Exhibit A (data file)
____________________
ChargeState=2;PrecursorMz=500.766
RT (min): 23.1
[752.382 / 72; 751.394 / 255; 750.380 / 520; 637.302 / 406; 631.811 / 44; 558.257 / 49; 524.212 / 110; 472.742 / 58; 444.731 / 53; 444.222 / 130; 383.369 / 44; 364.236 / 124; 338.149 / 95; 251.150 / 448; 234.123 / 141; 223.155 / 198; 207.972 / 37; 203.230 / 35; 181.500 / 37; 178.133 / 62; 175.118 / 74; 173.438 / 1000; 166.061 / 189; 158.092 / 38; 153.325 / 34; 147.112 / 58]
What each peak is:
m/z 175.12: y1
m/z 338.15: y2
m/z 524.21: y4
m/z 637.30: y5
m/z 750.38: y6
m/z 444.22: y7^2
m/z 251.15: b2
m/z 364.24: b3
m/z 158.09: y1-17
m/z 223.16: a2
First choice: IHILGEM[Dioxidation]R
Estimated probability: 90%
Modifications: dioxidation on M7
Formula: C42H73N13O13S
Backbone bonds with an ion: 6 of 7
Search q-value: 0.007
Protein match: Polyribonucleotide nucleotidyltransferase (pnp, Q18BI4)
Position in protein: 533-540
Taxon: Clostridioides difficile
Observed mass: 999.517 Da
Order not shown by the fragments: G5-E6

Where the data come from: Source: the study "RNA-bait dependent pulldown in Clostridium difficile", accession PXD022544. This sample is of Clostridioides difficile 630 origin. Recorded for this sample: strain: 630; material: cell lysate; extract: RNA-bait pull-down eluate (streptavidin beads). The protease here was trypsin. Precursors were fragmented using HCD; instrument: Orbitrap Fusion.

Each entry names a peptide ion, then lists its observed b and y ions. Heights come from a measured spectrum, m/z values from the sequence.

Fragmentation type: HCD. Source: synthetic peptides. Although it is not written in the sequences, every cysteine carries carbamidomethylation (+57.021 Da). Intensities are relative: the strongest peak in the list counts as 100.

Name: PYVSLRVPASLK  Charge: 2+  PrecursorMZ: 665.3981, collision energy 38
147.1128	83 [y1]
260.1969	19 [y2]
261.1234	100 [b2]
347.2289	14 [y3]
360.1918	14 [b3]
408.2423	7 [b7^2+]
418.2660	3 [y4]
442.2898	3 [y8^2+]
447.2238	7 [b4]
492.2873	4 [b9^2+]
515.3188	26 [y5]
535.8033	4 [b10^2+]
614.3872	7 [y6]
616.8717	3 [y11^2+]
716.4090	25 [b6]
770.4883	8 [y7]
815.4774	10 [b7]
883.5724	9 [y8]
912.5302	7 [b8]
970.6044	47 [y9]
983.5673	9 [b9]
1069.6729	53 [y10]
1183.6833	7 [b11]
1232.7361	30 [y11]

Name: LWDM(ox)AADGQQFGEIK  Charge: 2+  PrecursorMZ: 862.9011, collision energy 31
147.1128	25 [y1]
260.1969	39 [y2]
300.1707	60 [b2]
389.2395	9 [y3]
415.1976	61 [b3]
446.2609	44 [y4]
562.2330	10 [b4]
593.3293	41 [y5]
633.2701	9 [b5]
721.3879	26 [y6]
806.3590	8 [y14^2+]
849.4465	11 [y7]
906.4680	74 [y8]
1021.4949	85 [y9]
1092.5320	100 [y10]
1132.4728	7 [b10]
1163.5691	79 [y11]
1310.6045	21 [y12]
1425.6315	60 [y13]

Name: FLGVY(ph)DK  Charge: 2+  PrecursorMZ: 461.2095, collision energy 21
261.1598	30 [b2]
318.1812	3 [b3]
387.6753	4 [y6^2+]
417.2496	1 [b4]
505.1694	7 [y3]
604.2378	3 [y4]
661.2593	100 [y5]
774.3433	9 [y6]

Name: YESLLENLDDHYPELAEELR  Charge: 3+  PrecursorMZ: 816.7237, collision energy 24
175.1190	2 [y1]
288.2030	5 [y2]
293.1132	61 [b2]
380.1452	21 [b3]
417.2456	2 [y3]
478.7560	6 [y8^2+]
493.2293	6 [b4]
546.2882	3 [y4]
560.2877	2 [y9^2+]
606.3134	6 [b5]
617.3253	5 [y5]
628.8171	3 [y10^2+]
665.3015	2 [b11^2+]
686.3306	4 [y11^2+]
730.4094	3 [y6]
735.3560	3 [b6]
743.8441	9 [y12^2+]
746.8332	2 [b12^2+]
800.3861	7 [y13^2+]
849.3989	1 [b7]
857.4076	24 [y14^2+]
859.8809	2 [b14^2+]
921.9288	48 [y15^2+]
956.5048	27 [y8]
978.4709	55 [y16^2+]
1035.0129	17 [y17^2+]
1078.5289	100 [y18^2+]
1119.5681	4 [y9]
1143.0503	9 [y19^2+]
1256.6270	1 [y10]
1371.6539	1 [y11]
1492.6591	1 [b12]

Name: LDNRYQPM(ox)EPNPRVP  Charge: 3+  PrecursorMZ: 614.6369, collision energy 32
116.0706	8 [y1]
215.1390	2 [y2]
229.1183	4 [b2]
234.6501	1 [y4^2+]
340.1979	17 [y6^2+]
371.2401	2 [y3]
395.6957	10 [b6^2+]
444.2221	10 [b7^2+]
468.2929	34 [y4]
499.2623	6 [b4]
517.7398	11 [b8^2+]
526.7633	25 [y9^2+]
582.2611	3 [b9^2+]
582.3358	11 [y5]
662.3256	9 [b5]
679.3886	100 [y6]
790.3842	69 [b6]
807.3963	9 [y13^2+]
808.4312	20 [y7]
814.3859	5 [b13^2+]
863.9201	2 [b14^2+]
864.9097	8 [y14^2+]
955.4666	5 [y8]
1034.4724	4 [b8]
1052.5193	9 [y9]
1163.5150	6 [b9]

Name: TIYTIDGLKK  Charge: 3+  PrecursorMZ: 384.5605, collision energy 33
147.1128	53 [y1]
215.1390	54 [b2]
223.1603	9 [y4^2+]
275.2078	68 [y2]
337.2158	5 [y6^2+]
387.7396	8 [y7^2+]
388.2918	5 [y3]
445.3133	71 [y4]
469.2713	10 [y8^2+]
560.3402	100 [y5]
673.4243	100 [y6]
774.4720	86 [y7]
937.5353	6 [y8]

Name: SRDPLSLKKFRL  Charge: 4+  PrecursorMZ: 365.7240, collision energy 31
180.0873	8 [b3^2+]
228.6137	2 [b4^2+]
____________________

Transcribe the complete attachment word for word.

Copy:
ChargeState=2;PrecursorMz=500.766
RT (min): 23.1
[752.382 / 72; 751.394 / 255; 750.380 / 520; 637.302 / 406; 631.811 / 44; 558.257 / 49; 524.212 / 110; 472.742 / 58; 444.731 / 53; 444.222 / 130; 383.369 / 44; 364.236 / 124; 338.149 / 95; 251.150 / 448; 234.123 / 141; 223.155 / 198; 207.972 / 37; 203.230 / 35; 181.500 / 37; 178.133 / 62; 175.118 / 74; 173.438 / 1000; 166.061 / 189; 158.092 / 38; 153.325 / 34; 147.112 / 58]
What each peak is:
m/z 175.12: y1
m/z 338.15: y2
m/z 524.21: y4
m/z 637.30: y5
m/z 750.38: y6
m/z 444.22: y7^2
m/z 251.15: b2
m/z 364.24: b3
m/z 158.09: y1-17
m/z 223.16: a2
First choice: IHILGEM[Dioxidation]R
Estimated probability: 90%
Modifications: dioxidation on M7
Formula: C42H73N13O13S
Backbone bonds with an ion: 6 of 7
Search q-value: 0.007
Protein match: Polyribonucleotide nucleotidyltransferase (pnp, Q18BI4)
Position in protein: 533-540
Taxon: Clostridioides difficile
Observed mass: 999.517 Da
Order not shown by the fragments: G5-E6

Where the data come from: Source: the study "RNA-bait dependent pulldown in Clostridium difficile", accession PXD022544. This sample is of Clostridioides difficile 630 origin. Recorded for this sample: strain: 630; material: cell lysate; extract: RNA-bait pull-down eluate (streptavidin beads). The protease here was trypsin. Precursors were fragmented using HCD; instrument: Orbitrap Fusion.

Each entry names a peptide ion, then lists its observed b and y ions. Heights come from a measured spectrum, m/z values from the sequence.

Fragmentation type: HCD. Source: synthetic peptides. Although it is not written in the sequences, every cysteine carries carbamidomethylation (+57.021 Da). Intensities are relative: the strongest peak in the list counts as 100.

Name: PYVSLRVPASLK  Charge: 2+  PrecursorMZ: 665.3981, collision energy 38
147.1128	83 [y1]
260.1969	19 [y2]
261.1234	100 [b2]
347.2289	14 [y3]
360.1918	14 [b3]
408.2423	7 [b7^2+]
418.2660	3 [y4]
442.2898	3 [y8^2+]
447.2238	7 [b4]
492.2873	4 [b9^2+]
515.3188	26 [y5]
535.8033	4 [b10^2+]
614.3872	7 [y6]
616.8717	3 [y11^2+]
716.4090	25 [b6]
770.4883	8 [y7]
815.4774	10 [b7]
883.5724	9 [y8]
912.5302	7 [b8]
970.6044	47 [y9]
983.5673	9 [b9]
1069.6729	53 [y10]
1183.6833	7 [b11]
1232.7361	30 [y11]

Name: LWDM(ox)AADGQQFGEIK  Charge: 2+  PrecursorMZ: 862.9011, collision energy 31
147.1128	25 [y1]
260.1969	39 [y2]
300.1707	60 [b2]
389.2395	9 [y3]
415.1976	61 [b3]
446.2609	44 [y4]
562.2330	10 [b4]
593.3293	41 [y5]
633.2701	9 [b5]
721.3879	26 [y6]
806.3590	8 [y14^2+]
849.4465	11 [y7]
906.4680	74 [y8]
1021.4949	85 [y9]
1092.5320	100 [y10]
1132.4728	7 [b10]
1163.5691	79 [y11]
1310.6045	21 [y12]
1425.6315	60 [y13]

Name: FLGVY(ph)DK  Charge: 2+  PrecursorMZ: 461.2095, collision energy 21
261.1598	30 [b2]
318.1812	3 [b3]
387.6753	4 [y6^2+]
417.2496	1 [b4]
505.1694	7 [y3]
604.2378	3 [y4]
661.2593	100 [y5]
774.3433	9 [y6]

Name: YESLLENLDDHYPELAEELR  Charge: 3+  PrecursorMZ: 816.7237, collision energy 24
175.1190	2 [y1]
288.2030	5 [y2]
293.1132	61 [b2]
380.1452	21 [b3]
417.2456	2 [y3]
478.7560	6 [y8^2+]
493.2293	6 [b4]
546.2882	3 [y4]
560.2877	2 [y9^2+]
606.3134	6 [b5]
617.3253	5 [y5]
628.8171	3 [y10^2+]
665.3015	2 [b11^2+]
686.3306	4 [y11^2+]
730.4094	3 [y6]
735.3560	3 [b6]
743.8441	9 [y12^2+]
746.8332	2 [b12^2+]
800.3861	7 [y13^2+]
849.3989	1 [b7]
857.4076	24 [y14^2+]
859.8809	2 [b14^2+]
921.9288	48 [y15^2+]
956.5048	27 [y8]
978.4709	55 [y16^2+]
1035.0129	17 [y17^2+]
1078.5289	100 [y18^2+]
1119.5681	4 [y9]
1143.0503	9 [y19^2+]
1256.6270	1 [y10]
1371.6539	1 [y11]
1492.6591	1 [b12]

Name: LDNRYQPM(ox)EPNPRVP  Charge: 3+  PrecursorMZ: 614.6369, collision energy 32
116.0706	8 [y1]
215.1390	2 [y2]
229.1183	4 [b2]
234.6501	1 [y4^2+]
340.1979	17 [y6^2+]
371.2401	2 [y3]
395.6957	10 [b6^2+]
444.2221	10 [b7^2+]
468.2929	34 [y4]
499.2623	6 [b4]
517.7398	11 [b8^2+]
526.7633	25 [y9^2+]
582.2611	3 [b9^2+]
582.3358	11 [y5]
662.3256	9 [b5]
679.3886	100 [y6]
790.3842	69 [b6]
807.3963	9 [y13^2+]
808.4312	20 [y7]
814.3859	5 [b13^2+]
863.9201	2 [b14^2+]
864.9097	8 [y14^2+]
955.4666	5 [y8]
1034.4724	4 [b8]
1052.5193	9 [y9]
1163.5150	6 [b9]

Name: TIYTIDGLKK  Charge: 3+  PrecursorMZ: 384.5605, collision energy 33
147.1128	53 [y1]
215.1390	54 [b2]
223.1603	9 [y4^2+]
275.2078	68 [y2]
337.2158	5 [y6^2+]
387.7396	8 [y7^2+]
388.2918	5 [y3]
445.3133	71 [y4]
469.2713	10 [y8^2+]
560.3402	100 [y5]
673.4243	100 [y6]
774.4720	86 [y7]
937.5353	6 [y8]

Name: SRDPLSLKKFRL  Charge: 4+  PrecursorMZ: 365.7240, collision energy 31
180.0873	8 [b3^2+]
228.6137	2 [b4^2+]